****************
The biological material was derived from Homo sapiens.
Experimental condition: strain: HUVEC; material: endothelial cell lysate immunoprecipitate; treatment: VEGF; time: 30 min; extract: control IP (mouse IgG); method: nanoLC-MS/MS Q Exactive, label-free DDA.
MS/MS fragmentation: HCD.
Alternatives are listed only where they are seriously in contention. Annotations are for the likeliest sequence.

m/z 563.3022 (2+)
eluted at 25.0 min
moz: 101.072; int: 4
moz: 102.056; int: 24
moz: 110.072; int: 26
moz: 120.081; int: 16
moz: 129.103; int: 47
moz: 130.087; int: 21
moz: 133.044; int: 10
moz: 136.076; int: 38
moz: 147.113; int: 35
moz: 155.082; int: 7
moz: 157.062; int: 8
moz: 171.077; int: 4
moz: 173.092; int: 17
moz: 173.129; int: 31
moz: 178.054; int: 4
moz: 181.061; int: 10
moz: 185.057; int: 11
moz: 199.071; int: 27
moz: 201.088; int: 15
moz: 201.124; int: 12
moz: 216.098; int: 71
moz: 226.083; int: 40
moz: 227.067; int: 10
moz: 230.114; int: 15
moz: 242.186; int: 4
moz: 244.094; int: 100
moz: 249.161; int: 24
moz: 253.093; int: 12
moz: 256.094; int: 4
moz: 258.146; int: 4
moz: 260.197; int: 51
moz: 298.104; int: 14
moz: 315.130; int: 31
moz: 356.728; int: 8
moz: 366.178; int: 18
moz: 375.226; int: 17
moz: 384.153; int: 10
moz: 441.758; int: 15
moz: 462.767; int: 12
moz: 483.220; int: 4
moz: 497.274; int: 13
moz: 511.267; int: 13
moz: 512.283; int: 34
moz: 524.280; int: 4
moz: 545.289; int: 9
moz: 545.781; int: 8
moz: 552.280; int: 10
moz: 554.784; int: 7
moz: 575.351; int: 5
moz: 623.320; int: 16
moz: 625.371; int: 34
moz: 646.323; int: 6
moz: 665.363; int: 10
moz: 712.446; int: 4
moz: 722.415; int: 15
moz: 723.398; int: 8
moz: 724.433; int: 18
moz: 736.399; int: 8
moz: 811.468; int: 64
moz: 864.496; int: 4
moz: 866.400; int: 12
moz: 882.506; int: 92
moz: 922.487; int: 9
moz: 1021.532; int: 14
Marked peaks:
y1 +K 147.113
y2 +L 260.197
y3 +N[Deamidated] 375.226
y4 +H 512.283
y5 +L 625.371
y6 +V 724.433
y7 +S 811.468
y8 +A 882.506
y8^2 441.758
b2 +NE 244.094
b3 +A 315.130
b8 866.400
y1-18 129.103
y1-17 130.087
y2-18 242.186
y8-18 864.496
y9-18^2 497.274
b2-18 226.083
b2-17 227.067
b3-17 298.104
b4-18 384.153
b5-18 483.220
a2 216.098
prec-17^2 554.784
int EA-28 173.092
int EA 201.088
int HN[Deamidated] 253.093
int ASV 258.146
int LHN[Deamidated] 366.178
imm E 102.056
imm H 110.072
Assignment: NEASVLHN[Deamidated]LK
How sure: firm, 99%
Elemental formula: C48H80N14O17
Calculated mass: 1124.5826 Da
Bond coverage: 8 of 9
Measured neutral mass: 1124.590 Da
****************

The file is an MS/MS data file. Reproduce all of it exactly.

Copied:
The biological material was derived from Homo sapiens.
Experimental condition: strain: HUVEC; material: endothelial cell lysate immunoprecipitate; treatment: VEGF; time: 30 min; extract: control IP (mouse IgG); method: nanoLC-MS/MS Q Exactive, label-free DDA.
MS/MS fragmentation: HCD.
Alternatives are listed only where they are seriously in contention. Annotations are for the likeliest sequence.

m/z 563.3022 (2+)
eluted at 25.0 min
moz: 101.072; int: 4
moz: 102.056; int: 24
moz: 110.072; int: 26
moz: 120.081; int: 16
moz: 129.103; int: 47
moz: 130.087; int: 21
moz: 133.044; int: 10
moz: 136.076; int: 38
moz: 147.113; int: 35
moz: 155.082; int: 7
moz: 157.062; int: 8
moz: 171.077; int: 4
moz: 173.092; int: 17
moz: 173.129; int: 31
moz: 178.054; int: 4
moz: 181.061; int: 10
moz: 185.057; int: 11
moz: 199.071; int: 27
moz: 201.088; int: 15
moz: 201.124; int: 12
moz: 216.098; int: 71
moz: 226.083; int: 40
moz: 227.067; int: 10
moz: 230.114; int: 15
moz: 242.186; int: 4
moz: 244.094; int: 100
moz: 249.161; int: 24
moz: 253.093; int: 12
moz: 256.094; int: 4
moz: 258.146; int: 4
moz: 260.197; int: 51
moz: 298.104; int: 14
moz: 315.130; int: 31
moz: 356.728; int: 8
moz: 366.178; int: 18
moz: 375.226; int: 17
moz: 384.153; int: 10
moz: 441.758; int: 15
moz: 462.767; int: 12
moz: 483.220; int: 4
moz: 497.274; int: 13
moz: 511.267; int: 13
moz: 512.283; int: 34
moz: 524.280; int: 4
moz: 545.289; int: 9
moz: 545.781; int: 8
moz: 552.280; int: 10
moz: 554.784; int: 7
moz: 575.351; int: 5
moz: 623.320; int: 16
moz: 625.371; int: 34
moz: 646.323; int: 6
moz: 665.363; int: 10
moz: 712.446; int: 4
moz: 722.415; int: 15
moz: 723.398; int: 8
moz: 724.433; int: 18
moz: 736.399; int: 8
moz: 811.468; int: 64
moz: 864.496; int: 4
moz: 866.400; int: 12
moz: 882.506; int: 92
moz: 922.487; int: 9
moz: 1021.532; int: 14
Marked peaks:
y1 +K 147.113
y2 +L 260.197
y3 +N[Deamidated] 375.226
y4 +H 512.283
y5 +L 625.371
y6 +V 724.433
y7 +S 811.468
y8 +A 882.506
y8^2 441.758
b2 +NE 244.094
b3 +A 315.130
b8 866.400
y1-18 129.103
y1-17 130.087
y2-18 242.186
y8-18 864.496
y9-18^2 497.274
b2-18 226.083
b2-17 227.067
b3-17 298.104
b4-18 384.153
b5-18 483.220
a2 216.098
prec-17^2 554.784
int EA-28 173.092
int EA 201.088
int HN[Deamidated] 253.093
int ASV 258.146
int LHN[Deamidated] 366.178
imm E 102.056
imm H 110.072
Assignment: NEASVLHN[Deamidated]LK
How sure: firm, 99%
Elemental formula: C48H80N14O17
Calculated mass: 1124.5826 Da
Bond coverage: 8 of 9
Measured neutral mass: 1124.590 Da